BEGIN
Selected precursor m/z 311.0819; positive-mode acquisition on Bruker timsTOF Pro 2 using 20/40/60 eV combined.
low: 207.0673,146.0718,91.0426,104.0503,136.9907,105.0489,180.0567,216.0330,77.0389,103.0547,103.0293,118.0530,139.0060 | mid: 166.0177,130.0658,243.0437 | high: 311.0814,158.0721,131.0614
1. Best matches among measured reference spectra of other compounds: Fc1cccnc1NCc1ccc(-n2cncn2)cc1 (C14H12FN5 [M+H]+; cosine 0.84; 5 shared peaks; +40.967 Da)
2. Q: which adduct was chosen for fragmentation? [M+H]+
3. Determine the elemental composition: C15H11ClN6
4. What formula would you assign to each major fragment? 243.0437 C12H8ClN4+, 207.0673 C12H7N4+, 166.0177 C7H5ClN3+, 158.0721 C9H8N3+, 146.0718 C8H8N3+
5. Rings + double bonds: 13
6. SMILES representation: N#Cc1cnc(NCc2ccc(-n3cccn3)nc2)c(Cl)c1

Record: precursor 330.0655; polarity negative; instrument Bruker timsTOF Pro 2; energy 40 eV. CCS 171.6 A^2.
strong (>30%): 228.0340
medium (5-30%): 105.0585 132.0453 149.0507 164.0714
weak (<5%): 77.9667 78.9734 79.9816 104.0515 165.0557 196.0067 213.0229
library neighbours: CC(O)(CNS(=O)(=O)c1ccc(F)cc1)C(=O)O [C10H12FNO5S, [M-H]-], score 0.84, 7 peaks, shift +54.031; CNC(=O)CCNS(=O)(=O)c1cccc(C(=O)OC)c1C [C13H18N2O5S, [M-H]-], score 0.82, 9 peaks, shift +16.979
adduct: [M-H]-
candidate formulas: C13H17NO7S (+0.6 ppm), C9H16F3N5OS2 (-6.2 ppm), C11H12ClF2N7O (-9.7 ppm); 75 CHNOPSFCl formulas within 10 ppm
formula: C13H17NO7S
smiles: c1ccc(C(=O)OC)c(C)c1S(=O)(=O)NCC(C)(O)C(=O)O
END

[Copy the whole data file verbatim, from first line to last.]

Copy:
Selected precursor m/z 311.0819; positive-mode acquisition on Bruker timsTOF Pro 2 using 20/40/60 eV combined.
low: 207.0673,146.0718,91.0426,104.0503,136.9907,105.0489,180.0567,216.0330,77.0389,103.0547,103.0293,118.0530,139.0060 | mid: 166.0177,130.0658,243.0437 | high: 311.0814,158.0721,131.0614
1. Best matches among measured reference spectra of other compounds: Fc1cccnc1NCc1ccc(-n2cncn2)cc1 (C14H12FN5 [M+H]+; cosine 0.84; 5 shared peaks; +40.967 Da)
2. Q: which adduct was chosen for fragmentation? [M+H]+
3. Determine the elemental composition: C15H11ClN6
4. What formula would you assign to each major fragment? 243.0437 C12H8ClN4+, 207.0673 C12H7N4+, 166.0177 C7H5ClN3+, 158.0721 C9H8N3+, 146.0718 C8H8N3+
5. Rings + double bonds: 13
6. SMILES representation: N#Cc1cnc(NCc2ccc(-n3cccn3)nc2)c(Cl)c1

Record: precursor 330.0655; polarity negative; instrument Bruker timsTOF Pro 2; energy 40 eV. CCS 171.6 A^2.
strong (>30%): 228.0340
medium (5-30%): 105.0585 132.0453 149.0507 164.0714
weak (<5%): 77.9667 78.9734 79.9816 104.0515 165.0557 196.0067 213.0229
library neighbours: CC(O)(CNS(=O)(=O)c1ccc(F)cc1)C(=O)O [C10H12FNO5S, [M-H]-], score 0.84, 7 peaks, shift +54.031; CNC(=O)CCNS(=O)(=O)c1cccc(C(=O)OC)c1C [C13H18N2O5S, [M-H]-], score 0.82, 9 peaks, shift +16.979
adduct: [M-H]-
candidate formulas: C13H17NO7S (+0.6 ppm), C9H16F3N5OS2 (-6.2 ppm), C11H12ClF2N7O (-9.7 ppm); 75 CHNOPSFCl formulas within 10 ppm
formula: C13H17NO7S
smiles: c1ccc(C(=O)OC)c(C)c1S(=O)(=O)NCC(C)(O)C(=O)O